22:44 GMT26 October 2020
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    The Trump administration appears to have broken the tradition of letting the US intelligence community advise on executive orders before they are made public, Mark Rossini, a former agent with the Federal Bureau of Investigation, told Radio Sputnik, commenting on the rocky relationship between the two.

    "What I think has gotten people really angry at the intel community is [Trump's] use of executive orders and decisions. Prior to President Trump intel agencies were given an opportunity to review every executive order that was to come out and weigh in on it because the President of the United States, whether other countries and world leaders agree with us or not, is the most powerful human being on the face of the planet and his, or one day her, utterances have an immediate ripple effect," he said.

    Rossini maintained that cooperation between the executive branch and the intelligence community is a "healthy thing."

    Rossini also expressed doubt that the US intelligence agencies have pursued a "nefarious" agenda, "wishing to undermine democracy." They are apparently driven by a desire to "maintain healthy democracy," he suggested.

    President Donald Trump and the US intelligence community have been off to a rough start. Russia's alleged meddling in the internal affairs of the United States and the Trump team's supposed ties with Moscow have been a major point of contention. In addition, President Trump suggested that the US intelligence community could have leaked information which could be detrimental to the administration.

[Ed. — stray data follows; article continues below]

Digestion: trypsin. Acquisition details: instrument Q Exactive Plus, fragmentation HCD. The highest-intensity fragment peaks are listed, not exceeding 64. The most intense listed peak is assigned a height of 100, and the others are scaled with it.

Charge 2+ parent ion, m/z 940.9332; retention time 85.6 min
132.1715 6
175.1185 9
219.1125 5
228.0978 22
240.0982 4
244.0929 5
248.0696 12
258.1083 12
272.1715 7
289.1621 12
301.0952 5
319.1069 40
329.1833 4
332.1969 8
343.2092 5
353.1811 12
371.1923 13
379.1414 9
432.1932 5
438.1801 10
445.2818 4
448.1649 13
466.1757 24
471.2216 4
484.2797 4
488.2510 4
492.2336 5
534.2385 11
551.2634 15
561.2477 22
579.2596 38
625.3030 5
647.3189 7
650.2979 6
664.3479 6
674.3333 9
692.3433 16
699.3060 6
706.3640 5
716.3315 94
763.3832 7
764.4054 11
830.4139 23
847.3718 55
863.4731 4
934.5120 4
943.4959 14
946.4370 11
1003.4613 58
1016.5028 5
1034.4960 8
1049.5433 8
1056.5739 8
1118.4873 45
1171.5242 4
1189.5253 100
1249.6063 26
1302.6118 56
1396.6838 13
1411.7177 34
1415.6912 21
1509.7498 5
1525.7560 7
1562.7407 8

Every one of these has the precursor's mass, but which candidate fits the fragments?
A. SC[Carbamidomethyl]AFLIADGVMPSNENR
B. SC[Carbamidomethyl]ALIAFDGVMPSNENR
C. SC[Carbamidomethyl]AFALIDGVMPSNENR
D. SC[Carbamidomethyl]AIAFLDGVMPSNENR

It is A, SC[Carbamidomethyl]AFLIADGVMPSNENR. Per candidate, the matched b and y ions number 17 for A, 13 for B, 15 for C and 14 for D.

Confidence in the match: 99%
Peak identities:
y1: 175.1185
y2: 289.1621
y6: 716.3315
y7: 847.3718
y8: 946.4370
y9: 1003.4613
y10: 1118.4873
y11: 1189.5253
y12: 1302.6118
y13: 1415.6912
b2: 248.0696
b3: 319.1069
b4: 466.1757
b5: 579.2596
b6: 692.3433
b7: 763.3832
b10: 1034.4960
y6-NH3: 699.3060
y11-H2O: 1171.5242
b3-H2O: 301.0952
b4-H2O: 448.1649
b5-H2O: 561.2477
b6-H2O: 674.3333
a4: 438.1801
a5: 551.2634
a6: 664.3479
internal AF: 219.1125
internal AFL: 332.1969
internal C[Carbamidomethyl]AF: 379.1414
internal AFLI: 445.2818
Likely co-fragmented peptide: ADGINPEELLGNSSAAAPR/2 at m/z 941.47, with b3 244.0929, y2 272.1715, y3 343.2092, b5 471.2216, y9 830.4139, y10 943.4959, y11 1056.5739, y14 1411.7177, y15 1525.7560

According to the most recent rumors, US intelligence officers have withheld sensitive information from the president due to concerns that it could be compromised. CIA Director Mike Pompeo has denied these allegations.

    Rossini described this situation as "quite unprecedented," saying that he was not sure what could be done to resolve the issue. He suggested that President Trump should meet with the intelligence community and listen to their grievances so that they could sort out the issues which have plagued the bilateral relationship.

    "That might be the only thing at this point that can happen to stop this back and forth, this disfunctionality,"he said.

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    intelligence agencies, intelligence community, Central Intelligence Agency (CIA), Mark Rossini, Donald Trump, US, Russia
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